I was offered a free copy of this novel in exchange for an honest review.
Although I don’t have a bucket list as such, on my list of things to do and places to visit, Alaska is pretty high up. As much as I love a good adventure and great plots, I’m always game for books that dig deep into characters’ psyches and are full of people being tested and revealing their strengths and weaknesses. A novel that promised complex characters and an expedition climbing Delani ticked all the boxes for me. And I’m happy to say it delivered. And how!
The narrator of The Damnable Legacy is Beth. In some ways the novel is a standard (if there is such a thing) first-person narration. Only Beth happens to be dead, and what she narrates is, rather than her life, that of the people she has left behind and she cares about, or those who have somehow become embroiled in her plans for her husband, Ryan, and Frankie, the granddaughter of a friend also deceased. Beth made her husband promise he’d climb Delani and organised his trip as part of her ploy to ensure his wellbeing and that of Frankie.
Beth is not a ghost as we usually understand them. She does not appear to the living, to her upmost frustration at times, as she’d like to intervene, to be able to question or warn, but she can’t. This is not a novel in the vein of Alice Sebold’s The Lovely Bones either. Beth doesn’t even know where she is now, but she thinks she might be in hell, condemned to be the spectator of things she set in motion, but that don’t always go according to her plans and that she has no control over. She is an enhanced spectator, and through her we see what happens to different characters, and she can tells us what they feel, but not, what they really think or what they plan to do next. Her reactions might guide or mirror ours, although sometimes they don’t, because she has a personal investment in the matter, and what she sees makes her reflect on her actions and her beliefs about herself.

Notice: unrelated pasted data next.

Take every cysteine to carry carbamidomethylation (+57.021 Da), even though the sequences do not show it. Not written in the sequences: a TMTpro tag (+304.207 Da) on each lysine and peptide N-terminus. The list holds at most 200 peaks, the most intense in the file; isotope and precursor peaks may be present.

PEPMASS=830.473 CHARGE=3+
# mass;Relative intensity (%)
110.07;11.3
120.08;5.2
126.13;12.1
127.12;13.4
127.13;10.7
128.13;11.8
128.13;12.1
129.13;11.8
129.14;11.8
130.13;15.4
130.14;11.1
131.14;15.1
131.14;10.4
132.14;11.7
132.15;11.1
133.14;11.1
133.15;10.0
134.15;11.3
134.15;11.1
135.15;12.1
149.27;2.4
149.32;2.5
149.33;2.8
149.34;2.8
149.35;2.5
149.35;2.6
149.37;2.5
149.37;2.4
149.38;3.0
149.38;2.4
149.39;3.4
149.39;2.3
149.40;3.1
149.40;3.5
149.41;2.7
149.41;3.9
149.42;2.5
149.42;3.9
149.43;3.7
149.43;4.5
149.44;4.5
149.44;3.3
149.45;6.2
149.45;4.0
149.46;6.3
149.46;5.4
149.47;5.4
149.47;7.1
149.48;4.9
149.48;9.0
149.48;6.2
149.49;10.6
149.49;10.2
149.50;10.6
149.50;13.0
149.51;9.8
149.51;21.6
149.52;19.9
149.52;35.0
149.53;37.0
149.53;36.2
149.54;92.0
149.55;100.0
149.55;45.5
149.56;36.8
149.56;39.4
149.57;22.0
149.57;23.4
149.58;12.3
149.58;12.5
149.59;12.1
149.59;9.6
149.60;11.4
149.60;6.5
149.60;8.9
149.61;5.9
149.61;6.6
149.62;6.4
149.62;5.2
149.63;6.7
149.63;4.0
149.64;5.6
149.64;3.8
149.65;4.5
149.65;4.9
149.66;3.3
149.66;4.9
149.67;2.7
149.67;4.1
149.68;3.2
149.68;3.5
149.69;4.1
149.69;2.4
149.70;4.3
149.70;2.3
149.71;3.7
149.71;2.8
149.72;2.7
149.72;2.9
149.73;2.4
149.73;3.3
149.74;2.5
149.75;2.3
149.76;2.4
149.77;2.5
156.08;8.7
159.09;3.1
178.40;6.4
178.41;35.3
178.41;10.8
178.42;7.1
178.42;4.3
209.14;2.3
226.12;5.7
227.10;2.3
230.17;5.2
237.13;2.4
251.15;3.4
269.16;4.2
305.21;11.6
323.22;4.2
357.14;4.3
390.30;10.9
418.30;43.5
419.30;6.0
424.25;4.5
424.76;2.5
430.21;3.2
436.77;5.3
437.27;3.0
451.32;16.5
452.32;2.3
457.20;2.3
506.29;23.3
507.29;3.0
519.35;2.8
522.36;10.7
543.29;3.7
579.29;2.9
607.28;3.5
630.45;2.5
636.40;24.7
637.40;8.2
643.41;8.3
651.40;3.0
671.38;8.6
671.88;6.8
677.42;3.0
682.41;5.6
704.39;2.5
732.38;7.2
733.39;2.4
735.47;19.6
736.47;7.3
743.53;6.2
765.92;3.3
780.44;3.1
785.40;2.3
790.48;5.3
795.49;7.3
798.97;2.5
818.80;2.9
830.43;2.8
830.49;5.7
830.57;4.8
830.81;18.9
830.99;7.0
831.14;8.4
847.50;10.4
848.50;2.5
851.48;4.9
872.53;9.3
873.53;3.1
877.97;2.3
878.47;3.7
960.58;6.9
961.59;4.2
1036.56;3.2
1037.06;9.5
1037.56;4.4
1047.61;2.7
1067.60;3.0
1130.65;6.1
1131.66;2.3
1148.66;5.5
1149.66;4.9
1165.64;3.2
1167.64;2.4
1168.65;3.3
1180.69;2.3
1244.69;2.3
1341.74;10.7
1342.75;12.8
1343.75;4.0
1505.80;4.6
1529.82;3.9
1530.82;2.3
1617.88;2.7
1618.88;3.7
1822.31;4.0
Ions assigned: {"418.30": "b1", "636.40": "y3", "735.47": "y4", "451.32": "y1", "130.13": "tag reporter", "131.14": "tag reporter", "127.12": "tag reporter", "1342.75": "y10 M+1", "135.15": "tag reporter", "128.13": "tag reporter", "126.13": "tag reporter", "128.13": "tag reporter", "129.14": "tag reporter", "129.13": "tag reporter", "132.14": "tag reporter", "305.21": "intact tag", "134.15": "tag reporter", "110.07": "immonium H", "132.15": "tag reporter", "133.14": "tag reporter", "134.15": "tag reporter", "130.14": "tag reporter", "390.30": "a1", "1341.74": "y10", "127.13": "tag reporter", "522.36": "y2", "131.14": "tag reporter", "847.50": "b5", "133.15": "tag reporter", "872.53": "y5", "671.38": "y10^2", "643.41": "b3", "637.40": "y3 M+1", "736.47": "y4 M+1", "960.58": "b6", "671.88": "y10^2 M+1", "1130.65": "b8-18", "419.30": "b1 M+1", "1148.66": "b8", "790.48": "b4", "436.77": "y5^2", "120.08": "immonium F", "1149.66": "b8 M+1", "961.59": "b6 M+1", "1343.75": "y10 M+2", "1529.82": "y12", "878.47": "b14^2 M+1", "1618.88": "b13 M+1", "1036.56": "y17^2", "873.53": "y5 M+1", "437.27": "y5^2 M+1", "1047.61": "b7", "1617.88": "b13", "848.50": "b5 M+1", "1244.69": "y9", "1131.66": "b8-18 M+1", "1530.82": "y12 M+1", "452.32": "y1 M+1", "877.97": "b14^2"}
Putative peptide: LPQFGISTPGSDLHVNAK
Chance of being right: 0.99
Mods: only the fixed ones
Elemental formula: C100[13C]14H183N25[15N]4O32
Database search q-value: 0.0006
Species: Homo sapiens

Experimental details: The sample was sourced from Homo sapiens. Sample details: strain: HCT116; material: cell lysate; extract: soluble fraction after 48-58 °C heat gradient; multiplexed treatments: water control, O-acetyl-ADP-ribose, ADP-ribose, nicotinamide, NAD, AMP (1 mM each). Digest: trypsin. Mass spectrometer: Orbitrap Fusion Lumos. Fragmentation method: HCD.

Although thanks to Beth we have access to some privileged information, we have to interpret people’s actions based on the clues we are given, and on observations that are not neutral or always enlightened. We might disagree with her at times, but we are drawn into the action and the lives of these characters, and we get reminded that things aren’t always as they seem to be, that appearances might be deceptive, and that we must learn to question not only other people’s motives but also our own.
All the characters are complex, many of them are dealing with loss of one kind or another, and some are more likeable than others (Ryan, Marisa, some of the people Frankie meets on her way), some grow and change over time (Brad, Jack and Frankie), and some are difficult to fully understand or empathise with, but engaging and fascinating in spite (or because) of that, like Lyn.
I’m not a professional climber, but the organising of the climb to Delani, the dynamics between the members of the expedition, the omens, the difficulties they face, and the descriptions of the process and the landscape, rang true and are vividly and beautifully written. Frankie’s search for Ryan, that parallels that expedition, is interspersed in the narration and she also encounters many difficulties although of a different nature. There is closure to the adventure part of both stories, but what the future holds for some of the main characters is left open to the reader’s imagination. For me, at least, the novel ends in a hopeful note.
A novel that made me think, feel and marvel. I recommend it to readers who enjoy stories with a heart, in beautiful settings, with an interesting adventure background, and complex and challenging characters.
I look forward to reading more novels by the author.